Israel’s Beresheet lander dropped into lunar orbit, and to celebrate this milestone, SpaceIL’s team released some awesome photos that the spacecraft took of the far side of the Moon.
On April 4, Israel became the seventh nation to successfully orbit the Moon, and on April 11, Beresheet will attempt to achieve a lunar touchdown. There aren’t a lot of details on the new photographs, however, SpaceIL noted that the image of the far side of the Moon was taken from 292 miles above the Moon, while the second picture shows the far side of the Moon with our planet in the background.
#Beresheet is in an excellent orbit! during the critical maneuver yesterday Beresheet took some amazing photos of the far side of the #Moon!
picture A: The far side of the moon during the maneuver at 470 km Hight.
picture B: The far side of the moon with Earth in the background pic.twitter.com/3brI45PuyY
— Israel To The Moon (@TeamSpaceIL) April 5, 2019
Before it orbited the Moon, Beresheet spent nearly six weeks traveling away from Earth. On its journey, it captured a sunrise from space. It also snapped a picture when it passed our planet for the last time, which showed Earth’s round shape (Not flat) and colorful hue in a birds-eye view.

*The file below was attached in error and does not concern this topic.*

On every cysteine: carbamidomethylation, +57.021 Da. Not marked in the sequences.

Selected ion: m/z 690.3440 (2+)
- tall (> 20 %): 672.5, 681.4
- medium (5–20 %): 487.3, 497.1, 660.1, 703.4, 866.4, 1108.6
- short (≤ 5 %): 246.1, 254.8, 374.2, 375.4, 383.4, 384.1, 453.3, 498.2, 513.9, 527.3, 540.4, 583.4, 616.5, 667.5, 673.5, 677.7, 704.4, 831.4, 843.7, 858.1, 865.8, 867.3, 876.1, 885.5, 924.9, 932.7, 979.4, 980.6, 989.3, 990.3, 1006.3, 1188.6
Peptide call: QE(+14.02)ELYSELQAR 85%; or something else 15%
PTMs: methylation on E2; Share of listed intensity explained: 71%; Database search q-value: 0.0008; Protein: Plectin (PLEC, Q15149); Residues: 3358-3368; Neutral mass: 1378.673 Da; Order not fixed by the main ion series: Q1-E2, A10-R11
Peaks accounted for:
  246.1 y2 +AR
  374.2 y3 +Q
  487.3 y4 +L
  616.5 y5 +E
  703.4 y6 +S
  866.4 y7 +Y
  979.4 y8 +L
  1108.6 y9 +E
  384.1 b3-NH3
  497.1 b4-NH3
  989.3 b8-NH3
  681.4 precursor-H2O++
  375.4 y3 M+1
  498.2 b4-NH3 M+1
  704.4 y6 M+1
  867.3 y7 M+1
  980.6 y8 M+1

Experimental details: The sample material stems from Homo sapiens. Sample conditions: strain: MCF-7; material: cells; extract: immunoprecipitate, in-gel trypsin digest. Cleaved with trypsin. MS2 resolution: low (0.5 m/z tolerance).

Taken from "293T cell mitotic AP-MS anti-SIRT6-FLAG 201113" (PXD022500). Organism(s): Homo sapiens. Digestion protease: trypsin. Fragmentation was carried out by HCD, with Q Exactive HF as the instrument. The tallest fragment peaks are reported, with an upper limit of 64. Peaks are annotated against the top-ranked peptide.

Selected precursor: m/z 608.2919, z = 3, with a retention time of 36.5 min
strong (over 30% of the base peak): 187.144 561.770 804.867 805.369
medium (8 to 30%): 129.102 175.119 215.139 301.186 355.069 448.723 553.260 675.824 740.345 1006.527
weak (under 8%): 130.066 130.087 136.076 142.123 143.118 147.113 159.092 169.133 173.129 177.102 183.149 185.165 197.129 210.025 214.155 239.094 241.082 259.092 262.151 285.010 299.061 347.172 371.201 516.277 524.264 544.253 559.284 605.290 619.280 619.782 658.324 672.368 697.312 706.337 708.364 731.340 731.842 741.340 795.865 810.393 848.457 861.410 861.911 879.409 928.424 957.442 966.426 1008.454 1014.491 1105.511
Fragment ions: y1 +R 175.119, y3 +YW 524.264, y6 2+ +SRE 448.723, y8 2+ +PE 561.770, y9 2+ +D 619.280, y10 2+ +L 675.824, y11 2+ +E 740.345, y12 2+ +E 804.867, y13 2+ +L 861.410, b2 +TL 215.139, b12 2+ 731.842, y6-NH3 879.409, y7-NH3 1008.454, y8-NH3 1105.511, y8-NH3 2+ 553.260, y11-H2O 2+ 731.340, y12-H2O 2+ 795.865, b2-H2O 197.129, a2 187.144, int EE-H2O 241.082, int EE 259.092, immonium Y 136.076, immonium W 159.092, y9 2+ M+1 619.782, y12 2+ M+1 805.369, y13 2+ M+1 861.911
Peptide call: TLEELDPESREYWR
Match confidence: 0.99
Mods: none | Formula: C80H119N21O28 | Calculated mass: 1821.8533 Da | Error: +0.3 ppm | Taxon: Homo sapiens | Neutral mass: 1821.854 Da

Sunrise Video from #Beresheet ☀️ From the #spacecraft's point of view. In the video, #earth can be seen hiding the #sun & then exiting the same shadow created by the Earth and the sun's exposure. This process creates a kind of sunrise image! #IsraelToTheMoon @ILAerospaceIAI pic.twitter.com/y6IR80oz73
— Israel To The Moon (@TeamSpaceIL) March 24, 2019
Yesterday, #Beresheet passed #Earth for the last time at about 1,700 km away. The team succeeded in taking rare photo of earth from approx. 16,000 KM. In the photo: the Arab Peninsula & Southeast Africa. Yesterday’s rain clouds covered #Israel. #IsraelToTheMoon pic.twitter.com/iOb1cGnEnr
— Israel To The Moon (@TeamSpaceIL) April 1, 2019
Beresheet will have a two Earth-Day surface mission on the Moon, where it will study the Moon’s landscape, including its craters and topography, and analyze the Moon’s local magnetic field. Once it’s done, Beresheet will prepare to head back to Earth and end up its lunar mission.